Thursday, February 07, 2008


Somehwere in Stafford, Virginia, lives Suzette Gomez Zaginailoff, a woman who is far more concerned with finding offense than she is with actually understanding how the words she uses work together to form sentences.

Next week's TV Guide includes a letter from her which says, "I do believe that, thanks to Dennis Haysbert's character on 24, people will be more accepting of Barack Obama in office [this is in response to a piece TV Guide ran on 1/21 in their Breaking News section]. My problem is with the fact that you wrote Haysbert played a black president. Haysbert is black. He does not play black!"

Apparently Ms. Zaginailoff decided that grammar was optional, so she opted out of any comprehension of how subjects, verbs, and objects work. For those who are as clueless as Zaginailoff, though, let me explain:

A direct object is, in simple terms, a noun that generally comes after a transitive verb; in effect, it receives the action of the verb directly. In the sentence "Haysbert played a black president," Haysbert is the subject; played is the verb. A direct object is often found by asking the question "subject + verb + what?" Haysbert played what? President. (Remember, the object must be a noun, not an adjective; black is an adjective describing president.)

At no point does this sentence state that Haysbert "played black."

I realize this is heady, intellectual stuff, but let's hope that at some point one of her friends will attempt to educate Zaginailoff so that in the future she doesn't come across as a Jethro Bodine with a chip on her shoulder...


Anonymous said...

As you know, TV Guide edits everything. Here is the complete email:
I do believe that people who loved Dennis Haysbert's character, as I did, could be more accepting of such a person (perhaps Obama) in office in real life. I personally feel race or gender should never be an issue. The person's character is what matters. My problem is with the fact that you (Stephen Battaglio) said Haysbert was playing/portraying a black president. Haysbert IS black. He does not PLAY black! He is simply a great actor, who happens to be black, and happened to play president for the first time on TV. So it could have read that he was the first black man to play president on TV (since Morgan Freeman was the first to play president on film). All that said, I hope shows like "24" [and the sadly canceled "Commander in Chief"] continue showing people that real change is possible, whether it be people of color or women in important positions. With Martin Luther King, Jr.'s day coming up, let's hope his words (character over skin color) ring true in '08 and in the fictional or real future!
Comment: I am perfectly aware of how grammar works. My question is if anyone would say that Bill Pullman played a white president? No! They would've said that he played president. Geena Davis also played president. She did not PLAY a female president. Yeah it can seem "picky" to you. But ask Morgan Freeman, Dennis Haysbert or any other actor of color if they "played black presidents", and tell me what they say.

Or perhaps you are too ignorant to see that the way you say/write something can sound prejudicial, Mr. Biggot.. I mean Biggers! [Offense intended]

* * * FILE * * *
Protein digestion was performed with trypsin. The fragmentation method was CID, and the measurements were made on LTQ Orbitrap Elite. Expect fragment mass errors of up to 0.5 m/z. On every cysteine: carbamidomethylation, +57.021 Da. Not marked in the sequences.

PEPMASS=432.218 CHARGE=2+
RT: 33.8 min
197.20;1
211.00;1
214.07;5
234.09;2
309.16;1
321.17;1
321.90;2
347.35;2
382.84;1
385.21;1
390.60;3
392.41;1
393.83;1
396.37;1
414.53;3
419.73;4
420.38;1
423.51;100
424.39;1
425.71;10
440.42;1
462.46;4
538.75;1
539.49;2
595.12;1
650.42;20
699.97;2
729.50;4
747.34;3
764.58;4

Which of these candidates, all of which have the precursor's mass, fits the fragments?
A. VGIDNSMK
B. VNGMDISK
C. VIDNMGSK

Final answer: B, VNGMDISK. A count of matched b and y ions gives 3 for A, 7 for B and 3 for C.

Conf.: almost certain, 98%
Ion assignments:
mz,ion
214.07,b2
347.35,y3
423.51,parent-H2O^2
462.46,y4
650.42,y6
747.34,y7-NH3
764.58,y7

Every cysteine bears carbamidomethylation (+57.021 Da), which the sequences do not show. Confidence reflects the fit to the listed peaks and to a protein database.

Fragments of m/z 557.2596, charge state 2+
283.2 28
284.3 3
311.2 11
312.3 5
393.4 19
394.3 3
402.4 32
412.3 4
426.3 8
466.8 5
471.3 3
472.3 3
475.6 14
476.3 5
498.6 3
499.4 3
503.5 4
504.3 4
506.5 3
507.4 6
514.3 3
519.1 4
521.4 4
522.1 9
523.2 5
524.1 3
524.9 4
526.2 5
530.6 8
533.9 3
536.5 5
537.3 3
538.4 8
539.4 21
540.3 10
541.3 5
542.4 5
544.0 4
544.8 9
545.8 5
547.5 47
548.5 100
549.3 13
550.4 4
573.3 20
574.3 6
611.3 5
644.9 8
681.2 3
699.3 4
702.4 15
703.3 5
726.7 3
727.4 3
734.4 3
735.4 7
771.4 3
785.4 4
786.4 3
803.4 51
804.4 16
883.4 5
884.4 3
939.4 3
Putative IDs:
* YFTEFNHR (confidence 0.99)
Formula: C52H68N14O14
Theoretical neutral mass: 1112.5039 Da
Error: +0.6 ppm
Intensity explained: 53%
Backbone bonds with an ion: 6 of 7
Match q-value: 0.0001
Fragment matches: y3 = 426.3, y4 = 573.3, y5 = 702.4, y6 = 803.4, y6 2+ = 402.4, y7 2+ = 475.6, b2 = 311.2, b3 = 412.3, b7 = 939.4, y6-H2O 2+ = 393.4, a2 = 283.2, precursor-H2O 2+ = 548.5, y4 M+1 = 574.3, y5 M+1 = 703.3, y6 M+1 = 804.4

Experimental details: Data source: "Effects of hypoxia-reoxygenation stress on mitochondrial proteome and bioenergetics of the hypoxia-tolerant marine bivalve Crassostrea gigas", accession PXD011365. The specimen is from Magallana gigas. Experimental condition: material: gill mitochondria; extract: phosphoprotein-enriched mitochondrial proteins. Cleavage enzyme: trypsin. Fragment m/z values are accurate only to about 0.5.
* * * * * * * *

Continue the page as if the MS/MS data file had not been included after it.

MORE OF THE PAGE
And yes, the old TV Guide was better! There we agree. :)

-Mrs. Zaginailoff

Anonymous said...

I would like to retract where I call you Mr. Biggot. The truth is I do not know you nor you me. I certainly hope you are not a biggot. I do hope you may one day understand what I meant: Things may be grammatically "correct," but still be prejudicial and therefore not "right."

I wish you asante, paz and peace! :)

Mrs. Z

cliff said...

However, there was nothing prejudicial about the statement to which you objected.

The statement that motivated your letter to TV Guide came about because current election trends indicate that there might be a black President in 2009. TV Guide's writer commented that a popular portrayal of a fictional black President might have helped in some way to make that happen. Nothing prejudicial there, and the statement was grammatically correct and cogent.

I assure you that, if Bill Pullman had played a white President in a nation that had never had a white President before, his race would certainly have been mentioned in an article that focused on the possibility that a white man might be elected President.

(And for what it's worth, James Earl Jones played the first black President in the 1972 film The Man.)

Anonymous said...

Thanks for the update on James Earl Jones. I guess it still boils down to semantics, not so much prejudice. Actors don't "play" a race unless it is different from their own. If you are a white actor portraying a king who is black, then you are playing a black king. Or if you are an Asian actor playing Othello, then you are an Asian actor playing a Moor. Therefore, even if the U.S. has not yet had a black president, a black actor simply plays president. He is a black actor playing president. He does not "play" a black president. Why? Because the actor IS black and therefore does not "play" black. Also, a female actor plays president. She does not "play" a female president. (She IS female.) Semantics of acting! We can simply agree to disagree!

Perhaps writers will have to work with actors to figure out how to write about this, since this topic (candidates of different gender and race) is something "new" in (U.S.) politics, but not so new on film!
Mrs. Z

cliff said...

And now we're back to grammar...

In the phrase "Haysbert played a black President," the S+V+DO is Haysbert+Played+President. Black is an adjective modifying President, not an adjective modifying Haysbert.

Geena Davis plays a female President. In the series John Adams, David Morse plays a white President, George Washington. You may choose interpret the emphasis differently, but the grammar is absolutely correct on this one.